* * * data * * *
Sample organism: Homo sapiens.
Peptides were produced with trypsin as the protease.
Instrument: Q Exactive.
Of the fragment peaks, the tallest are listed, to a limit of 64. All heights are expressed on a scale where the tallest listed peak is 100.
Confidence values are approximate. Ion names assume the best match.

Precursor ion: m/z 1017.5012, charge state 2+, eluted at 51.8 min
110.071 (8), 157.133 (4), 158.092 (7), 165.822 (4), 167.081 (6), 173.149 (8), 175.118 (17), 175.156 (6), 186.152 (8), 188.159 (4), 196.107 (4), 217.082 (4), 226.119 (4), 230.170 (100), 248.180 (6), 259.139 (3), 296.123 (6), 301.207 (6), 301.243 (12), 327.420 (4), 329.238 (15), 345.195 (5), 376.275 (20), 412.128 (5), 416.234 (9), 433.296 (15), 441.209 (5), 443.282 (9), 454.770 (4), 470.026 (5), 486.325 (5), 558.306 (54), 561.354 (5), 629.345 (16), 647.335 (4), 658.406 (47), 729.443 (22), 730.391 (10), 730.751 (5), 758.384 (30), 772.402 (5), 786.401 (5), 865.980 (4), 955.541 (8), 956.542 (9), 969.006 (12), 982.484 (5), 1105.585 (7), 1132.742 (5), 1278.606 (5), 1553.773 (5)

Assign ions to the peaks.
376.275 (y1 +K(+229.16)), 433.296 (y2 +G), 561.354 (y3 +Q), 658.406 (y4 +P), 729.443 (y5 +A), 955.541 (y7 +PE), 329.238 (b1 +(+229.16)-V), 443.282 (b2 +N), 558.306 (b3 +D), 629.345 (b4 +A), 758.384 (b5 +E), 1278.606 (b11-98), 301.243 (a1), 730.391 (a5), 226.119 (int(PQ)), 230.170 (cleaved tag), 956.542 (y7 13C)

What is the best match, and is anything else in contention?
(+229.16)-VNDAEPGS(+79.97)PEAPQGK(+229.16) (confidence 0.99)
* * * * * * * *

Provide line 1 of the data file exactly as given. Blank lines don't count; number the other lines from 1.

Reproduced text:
Sample organism: Homo sapiens.